Vireo Unnamed

yellowthroated vireo

Yellow-throated vireo (Vireo flavifrons) at Hitchcock Nature Center. (Photo by Nick Salick.)

Becoming a Naturalist, part 8

I open my notebook on a log under a singing vireo. My writing workshop assignment finds me casting about for ideas, and vireo seems to be working on an assignment of his own. He sounds like he is trying out a few phrases before deciding on a theme. But I have to admit that I am projecting my own indecision and lack of inspiration onto him. There is nothing tentative or improvised in his song; he sings a territorial melody written in deep time. The only one looking for ideas in this clearing is me.

My unfinished task does not prevent me from looking him up in my bird book, and I welcome the diversion. The breeding range of Vireo flavifrons, the yellow-throated vireo, reaches the western limit in our woods and we’re glad to have them. His name, assigned by the followers of Linnaeus, is found on our nature center’s comprehensive species list. But Vireo flavifrons was here long  long before Homo sapiens and that name belongs to us, not to him.

Scientific names are useful. Our naturalist school learns and teaches taxonomy, identification, and measuring; these are tools of conservation ecology. They help us diagnose the damage humans have reeked and devise mitigations and protections of what remains. But becoming a naturalist requires the work of consilience as well. Like Humboldt and Thoreau, we embrace both science and creativity and carry in our knapsacks field guides and books of poetry. We want to equip our students to identify a wide swath of taxa and to write a brilliant essay.

We hike among innumerable muses, the old muses of art, mythology, and metaphysics and muses much older, taking the form of frogs and ferns, cicadas and sacred trees. We give some of our muses names from the ancient Greco-roman world, names like wood satyr and dryad’s saddle. Nymphs emerge from the ponds as winged dragons. Ovid’s ancient sprite Smilax becomes our greenbrier and Ambrosia, food of the gods, becomes our ragweed. Taxonomy is made of mythology and we walk, arm in arm, with Theophrastus on one side and Sappho on the other.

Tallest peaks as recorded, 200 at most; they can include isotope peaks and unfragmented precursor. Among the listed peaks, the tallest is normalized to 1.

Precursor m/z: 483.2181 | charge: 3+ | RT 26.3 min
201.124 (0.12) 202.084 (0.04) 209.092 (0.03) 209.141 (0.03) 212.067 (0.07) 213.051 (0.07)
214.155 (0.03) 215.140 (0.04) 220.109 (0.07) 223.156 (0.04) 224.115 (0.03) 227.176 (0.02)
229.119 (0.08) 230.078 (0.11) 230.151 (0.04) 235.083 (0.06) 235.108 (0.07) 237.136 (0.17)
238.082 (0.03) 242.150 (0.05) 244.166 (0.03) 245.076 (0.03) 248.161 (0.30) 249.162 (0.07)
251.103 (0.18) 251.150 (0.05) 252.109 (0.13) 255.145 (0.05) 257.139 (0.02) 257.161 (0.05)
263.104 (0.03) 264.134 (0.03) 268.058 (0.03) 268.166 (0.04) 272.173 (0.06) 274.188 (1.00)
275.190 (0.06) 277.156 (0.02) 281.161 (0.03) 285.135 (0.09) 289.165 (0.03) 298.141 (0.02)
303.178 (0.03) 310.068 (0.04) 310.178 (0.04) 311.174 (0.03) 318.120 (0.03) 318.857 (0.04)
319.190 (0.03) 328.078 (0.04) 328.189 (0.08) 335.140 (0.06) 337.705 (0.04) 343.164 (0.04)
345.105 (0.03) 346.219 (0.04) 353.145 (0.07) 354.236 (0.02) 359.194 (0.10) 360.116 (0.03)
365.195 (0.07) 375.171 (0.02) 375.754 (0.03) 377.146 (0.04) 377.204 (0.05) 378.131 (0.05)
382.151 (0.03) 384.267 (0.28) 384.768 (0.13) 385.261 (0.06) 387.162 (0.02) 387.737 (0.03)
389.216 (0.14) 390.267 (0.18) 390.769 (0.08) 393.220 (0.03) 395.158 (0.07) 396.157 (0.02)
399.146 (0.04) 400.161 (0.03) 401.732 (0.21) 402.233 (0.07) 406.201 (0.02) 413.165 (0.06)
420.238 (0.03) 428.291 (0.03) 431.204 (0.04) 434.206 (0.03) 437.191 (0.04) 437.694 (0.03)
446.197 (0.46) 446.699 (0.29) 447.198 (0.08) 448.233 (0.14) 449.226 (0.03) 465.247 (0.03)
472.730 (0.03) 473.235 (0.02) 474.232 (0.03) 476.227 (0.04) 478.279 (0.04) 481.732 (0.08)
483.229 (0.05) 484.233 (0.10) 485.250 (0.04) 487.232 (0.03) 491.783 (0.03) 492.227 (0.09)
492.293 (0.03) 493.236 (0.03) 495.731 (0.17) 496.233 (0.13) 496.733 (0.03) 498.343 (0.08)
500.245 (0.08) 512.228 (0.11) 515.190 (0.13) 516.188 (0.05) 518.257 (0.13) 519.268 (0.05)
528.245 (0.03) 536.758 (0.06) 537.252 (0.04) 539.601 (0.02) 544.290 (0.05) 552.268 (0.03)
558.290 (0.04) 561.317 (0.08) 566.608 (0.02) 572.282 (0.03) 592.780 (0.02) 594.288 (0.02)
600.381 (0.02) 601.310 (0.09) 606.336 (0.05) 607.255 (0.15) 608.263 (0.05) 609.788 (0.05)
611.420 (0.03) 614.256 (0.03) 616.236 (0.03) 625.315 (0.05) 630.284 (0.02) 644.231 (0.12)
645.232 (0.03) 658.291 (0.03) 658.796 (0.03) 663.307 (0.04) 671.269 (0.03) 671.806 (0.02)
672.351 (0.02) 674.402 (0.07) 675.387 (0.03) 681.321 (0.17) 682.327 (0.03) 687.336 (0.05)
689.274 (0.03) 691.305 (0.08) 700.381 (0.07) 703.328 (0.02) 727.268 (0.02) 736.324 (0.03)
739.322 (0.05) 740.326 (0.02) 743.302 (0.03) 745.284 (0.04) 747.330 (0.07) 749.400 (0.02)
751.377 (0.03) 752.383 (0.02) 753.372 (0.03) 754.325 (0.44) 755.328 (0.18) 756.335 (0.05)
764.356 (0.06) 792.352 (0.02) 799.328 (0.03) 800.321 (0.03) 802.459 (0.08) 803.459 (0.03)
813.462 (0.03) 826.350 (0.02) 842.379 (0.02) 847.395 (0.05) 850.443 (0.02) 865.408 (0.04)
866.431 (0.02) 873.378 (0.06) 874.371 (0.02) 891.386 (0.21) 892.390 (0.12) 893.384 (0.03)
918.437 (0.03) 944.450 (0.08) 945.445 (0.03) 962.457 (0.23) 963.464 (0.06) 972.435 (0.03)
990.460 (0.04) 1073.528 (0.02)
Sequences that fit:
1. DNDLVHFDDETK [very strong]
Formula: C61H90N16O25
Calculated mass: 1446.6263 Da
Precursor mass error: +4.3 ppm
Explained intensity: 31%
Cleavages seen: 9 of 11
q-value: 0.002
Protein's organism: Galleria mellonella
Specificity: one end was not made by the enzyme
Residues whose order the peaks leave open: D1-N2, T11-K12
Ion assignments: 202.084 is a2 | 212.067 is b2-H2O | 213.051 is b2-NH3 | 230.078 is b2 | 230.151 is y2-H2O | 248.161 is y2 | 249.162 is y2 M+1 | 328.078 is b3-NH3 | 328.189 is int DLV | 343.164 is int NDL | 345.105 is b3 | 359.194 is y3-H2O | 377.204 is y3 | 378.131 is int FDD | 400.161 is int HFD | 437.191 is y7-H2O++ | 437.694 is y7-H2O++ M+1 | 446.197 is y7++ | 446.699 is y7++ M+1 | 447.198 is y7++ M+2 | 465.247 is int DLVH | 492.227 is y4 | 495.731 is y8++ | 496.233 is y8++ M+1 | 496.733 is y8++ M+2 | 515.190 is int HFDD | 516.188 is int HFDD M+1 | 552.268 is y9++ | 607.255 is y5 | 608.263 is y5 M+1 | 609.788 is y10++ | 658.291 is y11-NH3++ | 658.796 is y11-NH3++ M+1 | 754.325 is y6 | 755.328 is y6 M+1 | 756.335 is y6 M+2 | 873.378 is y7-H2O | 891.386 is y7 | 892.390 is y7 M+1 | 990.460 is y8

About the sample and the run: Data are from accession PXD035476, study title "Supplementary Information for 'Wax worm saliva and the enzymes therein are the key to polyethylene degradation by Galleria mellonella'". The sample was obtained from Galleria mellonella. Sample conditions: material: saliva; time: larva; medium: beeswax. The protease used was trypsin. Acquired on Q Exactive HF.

A muse takes the form of a pondhawk at HNC. Pursue these and other muses at The Naturalist School.  See late summer schedule here.  (Photo by Robert Smith.)

Thoreau embraced ancient greek mythology for its service to wildness and argued that these are not the stories of gods but of natural history. When he was accused of being a pantheist he embraced that intended insult. He was denied admission into a an esteemed  academic society because, as he believed, he was a mystic. While he was devoted to scientific nomenclature, he was mindful of its limits. He spent the weight of his days and writing on what we now call citizen science, making phenological charts and records and taking pride in his skills as a botanist. But he also warned that these endeavors could hinder the pursuit of wild nature. His journal entry for February 18th,1860 advises:

We can never begin to see anything as it is so long as we remember the scientific term which always our ignorance has imposed on it. Natural objects and phenomena are forever wild and unnamed by us.

Like Thoreau, the naturalists I listen to are followers of science and poetry. Consilience of science and art, inquiry and creativity, method and mystery is critical if we are to address the alienation of humans from nature. To be a naturalist, it seems, is to build a firmament of objectivity and creativity only to break through this crust to realities beyond. Data points and poems and paintings are transformed into doors. In Earth House Hold, environmental activist and beat poet Gary Snyder writes:

The voice of inspiration as an “other” has long been known in the West as The Muse. Widely speaking, the muse is anything other that touches you and moves you. Be it a mountain range, a band of people, the morning star, or a diesel generator. Break through the ego-barrier.

Thoreau sought and spoke for nature beyond human-generated barriers. In our day, Mary Oliver, Barry Lopez, Gary Snyder, and others who are followers of science and makers of art, seek and defend mystery. In Winter Hours, Mary Oliver writes:

When I write about nature directly… I mean landscapes in which we are reinforced in our sense of the world as mystery, a mystery that entails other privileges besides our own  –  and also, therefore, a hierarchy of right and wrong behaviors pertaining to that mystery, diminishing it or defending it.

The vireo is still singing. His territorial warning is meant for other males of his species, but it is somehow intended for me as well, or so I imagine. He defends the boundary of mystery, an ancient boundary of his own kind, against those who would diminish rather than defend. Perhaps I can find my way in and take up a position beside him. I close my notebook. My assignment will wait and the vireo shall remain undocumented.